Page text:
Nutria Rat – information

Nutria Rat

General

The Nutria Rat (Myocastor coypus,) of the order rodentia, is a large, semi-aquatic rodent native to southern South America. It Nutria semi-aquatic rodent native to South America originally was brought to the United States in 1889 for its fuhas been described as “a cross between a beaver and a New York sewer rat.”1 Now found on 4 continents, and recognized as an invasive wildlife species in the United States (present in 22 states,) measures are being taken to control populations and manage the devastation this species is wreaking on coastal ecosystems.

Description

Nutria rats are large, robust rodents that are well equipped for an aquatic life. They are sometimes mistaken for beavers or muskrats due to similar physical traits, but are approximately 1/3 the size of beavers and larger than muskrats. Their small ears, eyes, and nostrils are situated high on their large heads and remain above water during swimming.2 Valves located in their mouths and nostrils prevent water intake when submerged. Nutria rats have a total of 20 teeth, including 4 large yellow/orange incisors that protrude from the front of their mouths. Their white whiskers are 3” to 5” long. Glands located at the corners of the mouth produce oils that are combed through the fur to provide waterproofing.3 Nutria rats have partially webbed back feet (all back toes are connected by webbing except one that is used much like a thumb.) The front feet, which are smaller and not webbed, have 4 toes that are similar and one toe that is smaller and functions similar to a thumb.4 Nutria rats have stout bodies that appear hump-backed when not in the water. They reach a mature weight of 15 lbs. to 22 lbs. (males tending to be larger,) and a mature length of 27” to 41” (including the tail, which tends to make-up over half of the overall length.) Their tails are thick, round and scaly, with sparse bristly hairs. When swimming, the tail glides smoothly through the water behind the body. Because of a lack of insulation on their tails, Nutria rats living in northern climates tend to loose portions of their tails to frostbite during hard winters.5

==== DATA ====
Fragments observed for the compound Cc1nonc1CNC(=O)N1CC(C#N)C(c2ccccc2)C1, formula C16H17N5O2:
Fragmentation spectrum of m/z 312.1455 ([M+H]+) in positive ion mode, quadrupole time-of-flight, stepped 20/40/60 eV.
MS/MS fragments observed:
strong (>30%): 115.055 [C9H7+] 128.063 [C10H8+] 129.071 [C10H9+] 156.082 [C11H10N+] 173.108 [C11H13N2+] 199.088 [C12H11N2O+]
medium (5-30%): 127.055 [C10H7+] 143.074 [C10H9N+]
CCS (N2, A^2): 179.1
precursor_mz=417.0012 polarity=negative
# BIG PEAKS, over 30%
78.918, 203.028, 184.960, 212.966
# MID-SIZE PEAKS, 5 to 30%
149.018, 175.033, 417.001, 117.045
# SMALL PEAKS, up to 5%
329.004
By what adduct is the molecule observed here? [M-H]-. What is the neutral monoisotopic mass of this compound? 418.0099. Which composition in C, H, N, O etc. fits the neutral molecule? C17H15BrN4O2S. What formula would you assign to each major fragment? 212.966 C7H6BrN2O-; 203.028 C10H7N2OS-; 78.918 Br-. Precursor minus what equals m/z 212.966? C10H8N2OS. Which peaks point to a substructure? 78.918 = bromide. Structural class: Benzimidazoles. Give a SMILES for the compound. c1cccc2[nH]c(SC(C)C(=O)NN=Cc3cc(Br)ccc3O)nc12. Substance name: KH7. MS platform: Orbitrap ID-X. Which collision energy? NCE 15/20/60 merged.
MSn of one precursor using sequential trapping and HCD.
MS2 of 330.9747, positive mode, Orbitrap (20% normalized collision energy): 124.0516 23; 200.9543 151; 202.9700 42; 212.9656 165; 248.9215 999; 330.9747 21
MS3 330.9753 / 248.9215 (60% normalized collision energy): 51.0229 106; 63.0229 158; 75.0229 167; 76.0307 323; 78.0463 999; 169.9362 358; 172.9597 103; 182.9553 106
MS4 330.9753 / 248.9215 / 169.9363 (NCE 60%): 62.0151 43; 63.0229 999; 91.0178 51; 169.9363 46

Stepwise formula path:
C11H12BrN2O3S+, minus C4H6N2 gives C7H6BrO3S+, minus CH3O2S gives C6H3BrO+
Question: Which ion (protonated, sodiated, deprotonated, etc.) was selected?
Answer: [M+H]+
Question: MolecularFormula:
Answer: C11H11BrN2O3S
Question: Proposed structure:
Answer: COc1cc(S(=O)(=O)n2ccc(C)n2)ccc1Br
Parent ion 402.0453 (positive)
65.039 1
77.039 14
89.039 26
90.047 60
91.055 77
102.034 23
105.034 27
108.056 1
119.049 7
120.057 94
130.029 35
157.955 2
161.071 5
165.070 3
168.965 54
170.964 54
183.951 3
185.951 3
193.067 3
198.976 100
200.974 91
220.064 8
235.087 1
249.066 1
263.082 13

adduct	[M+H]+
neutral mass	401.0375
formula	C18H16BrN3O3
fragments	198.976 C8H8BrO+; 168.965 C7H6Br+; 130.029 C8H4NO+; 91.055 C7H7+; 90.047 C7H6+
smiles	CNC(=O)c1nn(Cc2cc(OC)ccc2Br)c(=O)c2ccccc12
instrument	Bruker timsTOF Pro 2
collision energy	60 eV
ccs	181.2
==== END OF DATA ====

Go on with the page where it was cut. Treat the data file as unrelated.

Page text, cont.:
Their coats are made of a coarse outer layer comprised of yellow to dark brown shaggy hairs and a lush undercoat (called nutria,) that is soft and grey. It is the undercoat that is sought by trappers. Their muzzles and chins are white. Although uncommon, albino Nutria rats have been observed in the wild.

Nutria rats are strong swimmers and spend the majority of their time in the water (since they are more agile in the water than on land.) They see well underwater and can stay submerged for up to five minutes.

Nutria rats are shy and nocturnal so they are not often seen in the wild. However, they are social within their species and live in large colonies.

On average, Nutria rats live for 8 to 10 years.

Habitat

Nutria rats have adapted to a variety of habitats but always maintain a close proximity to fresh or brackish water. They may be found along riverbanks, lakeshores or coastlands, in wetlands, farm ponds, drainage systems, canals, bayous, swamps, marshes, overgrown lots, or even in cities beneath buildings. They build burrows near water in low vegetation or root systems. The inner chambers of their dens are lined with grasses and located above the water line but are accessed by entrances that are up to 24” in diameter and 12” to 24” below the surface of the water. In marshes, Nutria rats build flat platforms of dead vegetation for feeding, birthing, or grooming purposes.6

Within their habitats, Nutria rats are vulnerable to alligators, large snakes, birds of prey, and turtles.7

Location

Nutria are large rodents that look like beavers with long, thin tailsNutria rats are only native to southern South America. However, because of both accidental and intentional introduction, they can now be found in Canada and 22 of the United States (most highly concentrated along the Gulf Coast, but also found in eastern and northwestern coastal regions,) Europe, and Asia. Louisiana has an estimated population of 5 million Nutria rats.8 The fur of this species was once popular in the fur trade and Nutria rats were domesticated around the world on fur farms (the first recorded domestication in the U.S. was in1889.) Wild populations that were started by farm escapees exploded in size when the nutria fur trade collapsed (during the 1940’s in the U.S.,) forcing farmers to release their rats into the wild because they could no longer afford to keep them. Wild populations were intentionally expanded by wildlife agencies and private companies who attempted to use the rats to control invasive or noxious weeds.9